The defendants, Caruso alleges, “knew (or recklessly disregarded the fact)” that failing to satisfy ACICS could cause ITT to lose its accreditation, rendering it ineligible to receive crucial federal funding that accounted for about 90 percent of its revenue.
They also knew or disregarded, Caruso alleged, the fact that ACICS “wanted to terminate Modany.” In fact, Modany wrote to executive chairman John Dean that their resignations were “likely a necessary action” because “it’s almost a certainty that we need to give these guys a dead body!”
Instead of stepping down, the lawsuit alleges Modany “downplayed the risk of de-accreditation and pushed the board to pursue a sale of the company or its assets, but only on terms that were beneficial to Modany, personally.”
The lawsuit also states Modany was not only financially conflicted, but was “obsessed about protecting his reputational interest.” He “selfishly focused on securing a strategic transaction that would trigger his severance payment and provide him continued employment or some other face-saving exit,” according to the complaint.
Modany also apparently tried to scuttle other possible deals that ITT could have taken part in, according to the complaint.
There was a possible transaction with U.S. Skills LLC and Thomas H. Lee Partners, but the complaint states Modany took affirmative efforts to undermine the offer by saying he was “increasingly doubtful about the seriousness… of the offer, and encouraged the directors to cease discussions.”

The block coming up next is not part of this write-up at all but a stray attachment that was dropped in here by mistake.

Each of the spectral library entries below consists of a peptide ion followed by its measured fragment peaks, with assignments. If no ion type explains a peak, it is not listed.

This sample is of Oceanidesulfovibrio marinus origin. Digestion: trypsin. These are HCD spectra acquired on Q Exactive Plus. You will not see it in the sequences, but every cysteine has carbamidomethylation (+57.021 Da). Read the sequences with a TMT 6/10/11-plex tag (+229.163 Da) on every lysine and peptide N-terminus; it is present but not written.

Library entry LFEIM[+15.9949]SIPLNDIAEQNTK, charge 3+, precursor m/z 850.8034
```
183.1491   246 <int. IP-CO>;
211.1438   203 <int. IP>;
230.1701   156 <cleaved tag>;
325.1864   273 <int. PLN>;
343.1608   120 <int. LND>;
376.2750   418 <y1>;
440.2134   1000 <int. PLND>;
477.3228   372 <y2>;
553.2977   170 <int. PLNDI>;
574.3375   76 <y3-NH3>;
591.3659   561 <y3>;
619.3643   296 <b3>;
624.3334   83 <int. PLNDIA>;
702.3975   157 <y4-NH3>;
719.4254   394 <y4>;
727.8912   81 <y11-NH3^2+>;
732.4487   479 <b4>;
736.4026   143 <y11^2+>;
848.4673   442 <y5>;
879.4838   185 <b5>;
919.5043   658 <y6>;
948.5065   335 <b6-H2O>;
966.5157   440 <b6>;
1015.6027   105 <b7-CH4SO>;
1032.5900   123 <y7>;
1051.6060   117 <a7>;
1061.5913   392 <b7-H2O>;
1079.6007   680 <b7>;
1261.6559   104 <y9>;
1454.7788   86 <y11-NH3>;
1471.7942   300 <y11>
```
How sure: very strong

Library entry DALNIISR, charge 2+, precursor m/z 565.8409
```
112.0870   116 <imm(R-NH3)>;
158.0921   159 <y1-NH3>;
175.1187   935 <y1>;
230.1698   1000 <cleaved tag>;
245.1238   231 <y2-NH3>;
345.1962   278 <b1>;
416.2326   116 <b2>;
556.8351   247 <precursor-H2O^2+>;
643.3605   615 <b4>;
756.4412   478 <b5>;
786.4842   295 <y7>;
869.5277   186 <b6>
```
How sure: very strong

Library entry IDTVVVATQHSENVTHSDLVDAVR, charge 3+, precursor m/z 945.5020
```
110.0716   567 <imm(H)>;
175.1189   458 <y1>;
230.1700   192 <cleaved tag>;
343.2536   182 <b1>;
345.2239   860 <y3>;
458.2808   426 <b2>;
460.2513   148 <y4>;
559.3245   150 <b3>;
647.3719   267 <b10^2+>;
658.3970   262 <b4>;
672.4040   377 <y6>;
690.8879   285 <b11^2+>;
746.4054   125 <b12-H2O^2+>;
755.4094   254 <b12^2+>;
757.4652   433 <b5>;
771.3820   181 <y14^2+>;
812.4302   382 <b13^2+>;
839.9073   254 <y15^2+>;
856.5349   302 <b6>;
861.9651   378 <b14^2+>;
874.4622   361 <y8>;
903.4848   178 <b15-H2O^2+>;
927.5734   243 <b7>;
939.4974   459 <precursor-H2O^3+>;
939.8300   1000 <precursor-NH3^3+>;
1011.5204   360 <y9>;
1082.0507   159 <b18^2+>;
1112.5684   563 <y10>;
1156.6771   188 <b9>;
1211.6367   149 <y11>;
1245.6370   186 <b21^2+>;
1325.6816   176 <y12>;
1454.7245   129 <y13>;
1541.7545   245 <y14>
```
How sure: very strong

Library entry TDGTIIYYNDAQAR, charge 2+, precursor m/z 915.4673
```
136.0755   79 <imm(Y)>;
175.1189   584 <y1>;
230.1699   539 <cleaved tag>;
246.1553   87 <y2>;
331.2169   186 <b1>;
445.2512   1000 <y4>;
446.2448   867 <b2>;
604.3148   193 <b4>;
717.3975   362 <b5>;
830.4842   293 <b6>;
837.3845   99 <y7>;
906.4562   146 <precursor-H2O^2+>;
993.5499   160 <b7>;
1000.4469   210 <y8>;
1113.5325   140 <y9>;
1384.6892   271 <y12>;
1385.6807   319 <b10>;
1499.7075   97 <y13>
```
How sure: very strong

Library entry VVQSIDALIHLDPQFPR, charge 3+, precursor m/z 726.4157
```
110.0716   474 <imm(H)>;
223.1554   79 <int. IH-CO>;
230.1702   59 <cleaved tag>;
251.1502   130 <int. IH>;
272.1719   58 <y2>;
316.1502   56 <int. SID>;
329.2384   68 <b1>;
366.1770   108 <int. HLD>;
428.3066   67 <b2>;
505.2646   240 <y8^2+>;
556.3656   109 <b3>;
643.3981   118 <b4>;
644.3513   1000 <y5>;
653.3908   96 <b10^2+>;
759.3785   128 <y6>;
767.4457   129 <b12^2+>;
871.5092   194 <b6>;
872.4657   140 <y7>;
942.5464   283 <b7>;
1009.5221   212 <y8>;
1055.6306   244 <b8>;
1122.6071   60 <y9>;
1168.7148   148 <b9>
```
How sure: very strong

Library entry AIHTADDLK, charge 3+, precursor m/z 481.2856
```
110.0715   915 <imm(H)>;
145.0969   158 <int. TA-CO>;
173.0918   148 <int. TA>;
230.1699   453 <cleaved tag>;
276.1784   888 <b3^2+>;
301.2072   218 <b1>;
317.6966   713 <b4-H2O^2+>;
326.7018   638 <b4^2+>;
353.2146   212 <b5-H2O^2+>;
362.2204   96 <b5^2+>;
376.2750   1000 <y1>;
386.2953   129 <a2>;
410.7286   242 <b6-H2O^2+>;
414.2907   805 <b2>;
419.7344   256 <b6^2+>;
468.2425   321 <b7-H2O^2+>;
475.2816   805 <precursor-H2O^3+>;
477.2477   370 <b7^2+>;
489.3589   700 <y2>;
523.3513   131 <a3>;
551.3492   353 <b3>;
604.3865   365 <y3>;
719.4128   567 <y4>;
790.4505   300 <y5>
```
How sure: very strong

In one email, Modany stated, “the sooner we stop talking to these guys and wasting our time, resources and the globe’s oxygen supply the better!”
To another potential deal inquiry from Genki Capital, who had suggested an acquisition, ITT officer Rocco Tarasi forwarded the inquiry to Modany and said “I’m going to ignore this unless you want otherwise.”
Modany replied: “I think you know the answer … wild ass fishing!”
The complaint also lays out troubles that the board had in communicating or engaging with Modany.
Odle on April 30, 2016, asked Dean, as chairman of the board, to set up a conference call with Modany to discuss different transaction options. Dean replied later that Modany “declined the request.”
Odle responded: “John you are his boss. How does he decline your request?”
The lawsuit also alleges the defendants “disregarded their duties to take concrete steps to limit ITT’s liabilities.”
“They knew (or recklessly disregarded the fact) that an orderly wind-down would require [the federal government’s] cooperation and take many months and that by not so acting, they would be exposing ITT to otherwise avoidable catastrophic liabilities.”
The lawsuit states that “as a direct and proximate result of the wrongful acts, omissions and breaches of duty alleged heriein, ITT has been damaged in an amount subject to proof at trial, but in any event, no less than $250 million.”